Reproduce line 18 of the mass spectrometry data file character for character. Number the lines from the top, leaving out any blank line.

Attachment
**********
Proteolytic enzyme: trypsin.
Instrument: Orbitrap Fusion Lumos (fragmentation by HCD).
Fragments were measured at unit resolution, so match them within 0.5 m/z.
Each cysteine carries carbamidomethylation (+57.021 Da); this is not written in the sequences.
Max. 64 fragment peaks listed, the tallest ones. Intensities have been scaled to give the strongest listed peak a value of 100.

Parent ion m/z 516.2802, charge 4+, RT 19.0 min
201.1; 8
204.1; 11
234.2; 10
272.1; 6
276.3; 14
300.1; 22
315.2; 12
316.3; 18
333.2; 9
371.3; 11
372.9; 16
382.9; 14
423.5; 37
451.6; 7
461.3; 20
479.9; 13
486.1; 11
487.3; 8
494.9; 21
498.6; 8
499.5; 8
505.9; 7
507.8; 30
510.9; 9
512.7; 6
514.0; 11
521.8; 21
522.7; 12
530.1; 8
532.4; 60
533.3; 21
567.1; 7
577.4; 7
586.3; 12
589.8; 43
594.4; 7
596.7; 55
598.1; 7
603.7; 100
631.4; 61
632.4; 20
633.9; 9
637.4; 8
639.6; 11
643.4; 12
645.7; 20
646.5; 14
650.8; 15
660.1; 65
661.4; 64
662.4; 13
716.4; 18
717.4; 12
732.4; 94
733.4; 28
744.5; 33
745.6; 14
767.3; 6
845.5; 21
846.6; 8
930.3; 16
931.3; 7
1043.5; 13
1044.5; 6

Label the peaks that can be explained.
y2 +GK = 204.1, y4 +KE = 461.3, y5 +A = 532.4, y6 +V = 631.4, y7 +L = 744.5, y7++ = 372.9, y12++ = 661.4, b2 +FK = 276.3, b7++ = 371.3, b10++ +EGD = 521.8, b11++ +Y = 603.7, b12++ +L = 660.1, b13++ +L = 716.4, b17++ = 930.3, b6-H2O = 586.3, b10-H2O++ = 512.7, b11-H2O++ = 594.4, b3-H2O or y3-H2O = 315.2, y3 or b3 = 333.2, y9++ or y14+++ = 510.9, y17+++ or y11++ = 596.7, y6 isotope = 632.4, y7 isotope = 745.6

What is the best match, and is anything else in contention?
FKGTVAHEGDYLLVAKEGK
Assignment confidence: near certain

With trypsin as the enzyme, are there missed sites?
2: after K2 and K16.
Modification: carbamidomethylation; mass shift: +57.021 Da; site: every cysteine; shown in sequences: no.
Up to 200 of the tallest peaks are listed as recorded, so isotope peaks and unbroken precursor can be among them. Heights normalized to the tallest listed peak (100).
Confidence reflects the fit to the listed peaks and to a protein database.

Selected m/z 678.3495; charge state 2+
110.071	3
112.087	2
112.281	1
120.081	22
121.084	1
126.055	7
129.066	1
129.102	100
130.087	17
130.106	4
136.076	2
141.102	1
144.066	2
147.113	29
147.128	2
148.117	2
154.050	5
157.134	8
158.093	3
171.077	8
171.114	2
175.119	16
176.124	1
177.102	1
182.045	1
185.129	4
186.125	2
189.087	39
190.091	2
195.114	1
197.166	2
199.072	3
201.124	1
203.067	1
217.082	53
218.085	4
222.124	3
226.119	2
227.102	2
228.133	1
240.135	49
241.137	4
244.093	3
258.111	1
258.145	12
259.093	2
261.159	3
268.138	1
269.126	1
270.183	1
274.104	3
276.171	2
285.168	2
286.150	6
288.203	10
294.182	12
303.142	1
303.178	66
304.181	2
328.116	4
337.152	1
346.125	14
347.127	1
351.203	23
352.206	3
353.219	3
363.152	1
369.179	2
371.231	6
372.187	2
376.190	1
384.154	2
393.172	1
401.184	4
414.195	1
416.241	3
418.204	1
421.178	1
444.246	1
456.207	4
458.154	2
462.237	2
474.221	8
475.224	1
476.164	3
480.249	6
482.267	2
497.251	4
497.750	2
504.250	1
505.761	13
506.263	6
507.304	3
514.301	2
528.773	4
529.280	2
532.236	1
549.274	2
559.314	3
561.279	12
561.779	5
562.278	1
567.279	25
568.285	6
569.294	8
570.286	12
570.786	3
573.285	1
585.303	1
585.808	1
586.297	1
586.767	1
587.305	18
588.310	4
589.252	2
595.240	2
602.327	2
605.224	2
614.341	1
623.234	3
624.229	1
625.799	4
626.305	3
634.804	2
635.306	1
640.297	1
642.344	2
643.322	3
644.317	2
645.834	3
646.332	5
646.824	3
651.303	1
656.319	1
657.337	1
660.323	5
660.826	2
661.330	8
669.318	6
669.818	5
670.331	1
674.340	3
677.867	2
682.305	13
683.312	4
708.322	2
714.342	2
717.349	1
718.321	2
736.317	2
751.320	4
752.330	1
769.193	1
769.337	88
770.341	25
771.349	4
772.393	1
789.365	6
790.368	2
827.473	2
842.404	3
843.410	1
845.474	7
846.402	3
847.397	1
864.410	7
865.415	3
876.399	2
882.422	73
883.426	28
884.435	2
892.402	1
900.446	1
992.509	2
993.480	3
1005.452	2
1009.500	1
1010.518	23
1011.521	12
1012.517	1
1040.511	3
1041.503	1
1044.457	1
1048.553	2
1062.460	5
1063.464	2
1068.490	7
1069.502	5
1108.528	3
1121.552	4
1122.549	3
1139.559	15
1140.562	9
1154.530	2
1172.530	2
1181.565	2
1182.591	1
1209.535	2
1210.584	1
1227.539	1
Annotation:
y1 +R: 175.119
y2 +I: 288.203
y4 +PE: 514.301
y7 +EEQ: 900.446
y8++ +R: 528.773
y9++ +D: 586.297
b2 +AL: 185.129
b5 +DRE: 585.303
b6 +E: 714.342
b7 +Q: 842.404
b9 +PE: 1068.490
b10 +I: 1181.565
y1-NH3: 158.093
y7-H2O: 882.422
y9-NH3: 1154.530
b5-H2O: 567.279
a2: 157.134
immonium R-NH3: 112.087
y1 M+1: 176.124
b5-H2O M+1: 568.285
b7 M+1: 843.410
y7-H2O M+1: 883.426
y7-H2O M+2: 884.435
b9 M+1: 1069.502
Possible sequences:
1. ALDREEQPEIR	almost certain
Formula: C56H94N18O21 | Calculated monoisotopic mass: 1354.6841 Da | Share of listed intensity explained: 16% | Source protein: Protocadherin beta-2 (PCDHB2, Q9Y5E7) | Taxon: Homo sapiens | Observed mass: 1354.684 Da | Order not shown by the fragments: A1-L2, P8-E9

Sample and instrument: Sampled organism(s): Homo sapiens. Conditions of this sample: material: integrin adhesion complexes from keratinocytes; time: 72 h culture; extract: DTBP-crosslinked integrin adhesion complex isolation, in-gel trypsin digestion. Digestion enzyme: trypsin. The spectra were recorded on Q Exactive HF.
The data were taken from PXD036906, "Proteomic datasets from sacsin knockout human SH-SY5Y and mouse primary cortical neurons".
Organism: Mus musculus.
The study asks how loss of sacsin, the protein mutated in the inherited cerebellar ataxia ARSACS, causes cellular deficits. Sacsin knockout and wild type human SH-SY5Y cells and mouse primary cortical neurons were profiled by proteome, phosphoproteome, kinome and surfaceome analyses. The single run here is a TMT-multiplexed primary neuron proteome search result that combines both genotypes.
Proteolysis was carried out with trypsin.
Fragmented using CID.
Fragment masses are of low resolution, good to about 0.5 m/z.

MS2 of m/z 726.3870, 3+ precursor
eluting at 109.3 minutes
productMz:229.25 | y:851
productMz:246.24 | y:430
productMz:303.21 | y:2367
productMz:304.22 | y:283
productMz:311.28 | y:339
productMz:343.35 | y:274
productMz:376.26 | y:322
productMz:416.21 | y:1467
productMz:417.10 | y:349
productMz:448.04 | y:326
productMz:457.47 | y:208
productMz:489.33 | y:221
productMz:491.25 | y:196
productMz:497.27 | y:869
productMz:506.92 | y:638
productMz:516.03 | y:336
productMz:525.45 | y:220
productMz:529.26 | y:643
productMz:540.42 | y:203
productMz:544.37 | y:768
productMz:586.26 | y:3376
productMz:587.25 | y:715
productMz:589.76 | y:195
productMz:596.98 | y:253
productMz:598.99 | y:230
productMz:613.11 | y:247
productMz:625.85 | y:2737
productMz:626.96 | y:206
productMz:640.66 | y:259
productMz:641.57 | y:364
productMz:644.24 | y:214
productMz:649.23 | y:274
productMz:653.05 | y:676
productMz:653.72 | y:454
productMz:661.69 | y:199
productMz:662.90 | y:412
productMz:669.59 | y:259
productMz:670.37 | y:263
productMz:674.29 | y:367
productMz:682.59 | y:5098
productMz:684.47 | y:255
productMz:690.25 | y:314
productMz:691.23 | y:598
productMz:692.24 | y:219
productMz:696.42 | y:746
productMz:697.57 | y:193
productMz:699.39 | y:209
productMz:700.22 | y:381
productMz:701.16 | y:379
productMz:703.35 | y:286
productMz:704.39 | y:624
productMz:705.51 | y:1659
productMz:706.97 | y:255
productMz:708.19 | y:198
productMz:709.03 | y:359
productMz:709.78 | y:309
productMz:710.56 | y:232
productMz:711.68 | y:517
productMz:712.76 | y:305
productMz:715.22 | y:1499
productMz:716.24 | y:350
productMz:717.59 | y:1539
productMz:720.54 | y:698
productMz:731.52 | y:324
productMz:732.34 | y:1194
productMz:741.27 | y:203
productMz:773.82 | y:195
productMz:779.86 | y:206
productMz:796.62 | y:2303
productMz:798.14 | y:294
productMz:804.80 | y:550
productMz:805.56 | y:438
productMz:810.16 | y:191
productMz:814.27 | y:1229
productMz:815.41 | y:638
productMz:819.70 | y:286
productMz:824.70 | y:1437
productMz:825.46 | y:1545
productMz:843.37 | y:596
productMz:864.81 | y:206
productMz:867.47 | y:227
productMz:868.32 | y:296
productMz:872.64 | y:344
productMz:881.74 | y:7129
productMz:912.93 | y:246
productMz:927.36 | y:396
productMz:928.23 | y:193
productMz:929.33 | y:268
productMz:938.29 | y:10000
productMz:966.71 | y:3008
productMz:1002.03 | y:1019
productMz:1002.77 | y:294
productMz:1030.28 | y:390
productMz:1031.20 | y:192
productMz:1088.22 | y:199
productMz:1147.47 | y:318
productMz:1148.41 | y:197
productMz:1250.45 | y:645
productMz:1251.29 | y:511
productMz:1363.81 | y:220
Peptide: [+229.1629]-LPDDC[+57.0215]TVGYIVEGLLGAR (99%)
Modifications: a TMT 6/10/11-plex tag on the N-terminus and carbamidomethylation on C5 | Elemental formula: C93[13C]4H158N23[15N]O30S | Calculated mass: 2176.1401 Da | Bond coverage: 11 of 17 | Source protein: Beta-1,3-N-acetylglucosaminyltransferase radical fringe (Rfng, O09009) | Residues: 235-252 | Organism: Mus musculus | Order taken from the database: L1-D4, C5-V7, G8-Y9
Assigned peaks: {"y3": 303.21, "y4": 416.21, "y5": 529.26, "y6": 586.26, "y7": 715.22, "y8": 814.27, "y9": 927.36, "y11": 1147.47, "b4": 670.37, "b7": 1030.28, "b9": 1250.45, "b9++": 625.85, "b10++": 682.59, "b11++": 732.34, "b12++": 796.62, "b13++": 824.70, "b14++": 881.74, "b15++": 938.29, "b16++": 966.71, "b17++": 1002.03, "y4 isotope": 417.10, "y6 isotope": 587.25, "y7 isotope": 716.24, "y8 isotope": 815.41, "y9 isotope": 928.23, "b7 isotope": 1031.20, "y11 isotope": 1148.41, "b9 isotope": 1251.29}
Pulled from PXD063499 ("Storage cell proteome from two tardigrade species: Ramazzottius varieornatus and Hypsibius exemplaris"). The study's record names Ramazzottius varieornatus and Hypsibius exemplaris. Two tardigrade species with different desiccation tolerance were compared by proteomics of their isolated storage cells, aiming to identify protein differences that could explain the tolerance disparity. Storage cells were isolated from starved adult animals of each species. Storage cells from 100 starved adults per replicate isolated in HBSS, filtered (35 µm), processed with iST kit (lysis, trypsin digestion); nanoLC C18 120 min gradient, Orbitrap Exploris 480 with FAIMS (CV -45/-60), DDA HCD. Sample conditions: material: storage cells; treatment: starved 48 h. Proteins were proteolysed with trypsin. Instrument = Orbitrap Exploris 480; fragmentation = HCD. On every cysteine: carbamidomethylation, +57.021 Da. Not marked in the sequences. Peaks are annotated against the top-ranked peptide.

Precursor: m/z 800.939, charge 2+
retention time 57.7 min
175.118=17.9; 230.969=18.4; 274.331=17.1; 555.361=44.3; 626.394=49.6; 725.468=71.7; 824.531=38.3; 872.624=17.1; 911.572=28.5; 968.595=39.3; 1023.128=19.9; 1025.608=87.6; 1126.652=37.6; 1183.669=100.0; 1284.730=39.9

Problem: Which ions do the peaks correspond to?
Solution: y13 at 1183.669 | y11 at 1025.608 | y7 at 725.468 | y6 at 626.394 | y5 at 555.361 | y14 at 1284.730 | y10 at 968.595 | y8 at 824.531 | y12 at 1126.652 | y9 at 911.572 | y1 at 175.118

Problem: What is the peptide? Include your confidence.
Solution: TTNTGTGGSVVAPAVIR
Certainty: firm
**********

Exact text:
382.9; 14